The journalists also asked researchers at the Ruhr-University Bochum in Germany and the Open Technology Fund, an initiative funded by the United States government under Radio Free Asia, to analyze the code of the Android app, Fengcai. The Open Technology Fund then requested and funded an assessment of the app by Cure53, a cybersecurity company in Berlin.

The app’s simple design makes the inspection process easy for border officers to carry out. After Fengcai is installed on a phone, the researchers found, it gathers all stored text messages, call records, contacts and calendar entries, as well as information about the device itself. The app also checks the files on the phone against the list of more than 73,000 items.

This list contains only the size of each file and a code that serves as a unique signature. It does not include the files’ names or other information that would indicate what they are.

But at the journalists’ request, researchers at the Citizen Lab, an internet watchdog group based at the University of Toronto, obtained information about roughly 1,400 of the files by comparing their signatures with ones stored by VirusTotal, a malware-scanning service owned by the Google sibling company Chronicle. Additional files were identified by Vinny Troia, the founder of the cybersecurity firm NightLion Security, and York Yannikos of the Fraunhofer Institute for Secure Information Technology in Darmstadt, Germany.

Most of the files that the journalists could identify were related to Islamic terrorism: Islamic State recruitment materials in several languages, books written by jihadi figures, information about how to derail trains and build homemade weapons.

ImageWestlake Legal Group 00chinaapp-02-articleLarge China Snares Tourists’ Phones in Surveillance Dragnet by Adding Secret App Xinjiang (China) Uighurs (Chinese Ethnic Group) Surveillance of Citizens by Government Politics and Government Mobile Applications Lister, Charles R Dalai Lama Computers and the Internet China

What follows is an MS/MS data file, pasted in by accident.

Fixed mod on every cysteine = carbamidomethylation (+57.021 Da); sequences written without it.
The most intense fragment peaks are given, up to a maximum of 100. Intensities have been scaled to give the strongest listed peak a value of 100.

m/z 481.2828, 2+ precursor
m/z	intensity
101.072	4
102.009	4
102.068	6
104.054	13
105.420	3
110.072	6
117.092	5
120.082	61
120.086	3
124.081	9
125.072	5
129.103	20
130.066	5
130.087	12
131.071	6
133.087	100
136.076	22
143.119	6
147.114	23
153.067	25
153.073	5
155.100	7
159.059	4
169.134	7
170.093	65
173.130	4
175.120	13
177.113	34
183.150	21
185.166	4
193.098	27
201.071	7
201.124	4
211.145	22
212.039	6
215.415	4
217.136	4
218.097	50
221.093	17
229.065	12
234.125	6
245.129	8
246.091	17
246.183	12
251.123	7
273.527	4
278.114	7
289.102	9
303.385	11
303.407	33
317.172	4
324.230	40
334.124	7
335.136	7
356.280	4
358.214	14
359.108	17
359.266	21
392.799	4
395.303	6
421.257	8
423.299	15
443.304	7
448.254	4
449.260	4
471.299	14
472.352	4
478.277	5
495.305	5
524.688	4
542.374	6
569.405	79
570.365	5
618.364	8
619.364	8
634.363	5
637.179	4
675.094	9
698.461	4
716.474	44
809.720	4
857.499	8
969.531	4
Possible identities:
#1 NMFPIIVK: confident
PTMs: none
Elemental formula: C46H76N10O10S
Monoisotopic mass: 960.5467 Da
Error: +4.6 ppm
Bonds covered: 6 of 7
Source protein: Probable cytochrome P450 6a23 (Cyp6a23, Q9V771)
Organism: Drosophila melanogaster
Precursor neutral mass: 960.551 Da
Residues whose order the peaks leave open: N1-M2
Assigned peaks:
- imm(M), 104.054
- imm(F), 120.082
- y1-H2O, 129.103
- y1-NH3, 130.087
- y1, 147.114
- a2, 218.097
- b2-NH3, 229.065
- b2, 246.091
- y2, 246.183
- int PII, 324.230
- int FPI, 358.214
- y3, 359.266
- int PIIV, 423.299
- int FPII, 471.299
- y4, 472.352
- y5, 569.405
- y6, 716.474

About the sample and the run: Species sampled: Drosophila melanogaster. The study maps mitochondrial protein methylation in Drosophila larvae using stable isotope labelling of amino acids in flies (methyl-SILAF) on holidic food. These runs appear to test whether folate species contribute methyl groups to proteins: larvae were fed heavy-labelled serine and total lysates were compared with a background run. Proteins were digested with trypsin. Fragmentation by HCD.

Vehicles belonging to Uighur drivers being inspected at a police checkpoint in the Xinjiang region.CreditAndy Wong/Associated Press

Many of the files were more benign. There were audio recordings of Quran verses recited by well-known clerics, the sort of material that many practicing Muslims might have on their phones. There were books about Arabic language and grammar, and a copy of “The Syrian Jihad,” a book about the country’s civil war by the researcher Charles R. Lister.

Mr. Lister said he did not know why the Chinese authorities might consider him or his book suspicious. He speculated that it might only be because the word “jihad” was in the title.

Other files the app scans for have no link to Islam or Islamic extremism. There are writings by the Dalai Lama, whom China considers a dangerous separatist, and a photograph of him. There is a summary of “The 33 Strategies of War,” a book by the author Robert Greene on applying strategic thinking to everyday life.

“It’s a bit of a mystery to me,” Mr. Greene said, when told that his book had been flagged.

There is also, puzzlingly, an audio file of a metal song: “Cause and Effect,” by the Japanese band Unholy Grave. The reason for the song’s inclusion was not clear, and an email sent to an address on Unholy Grave’s website was not answered.

After Fengcai scans a phone, the app generates a report containing all contacts, text messages and call records, as well as lists of calendar entries and of other apps installed on the device. It sends this information to a server.

Two of the people who recently crossed the Xinjiang border said that before officials returned phones to their owners, they took photos of each owner’s passport next to his or her device, making sure that the app was visible on the screen.

This suggests that the authorities have been told to be thorough in scanning visitors’ phones, although it was not clear how they were using the information they acquired as a result. It also could not be determined whether anyone had been detained or monitored because of information generated by the app. If Fengcai remains on a person’s phone after it is installed, it does not continue scanning the device in the background, the app’s code indicates.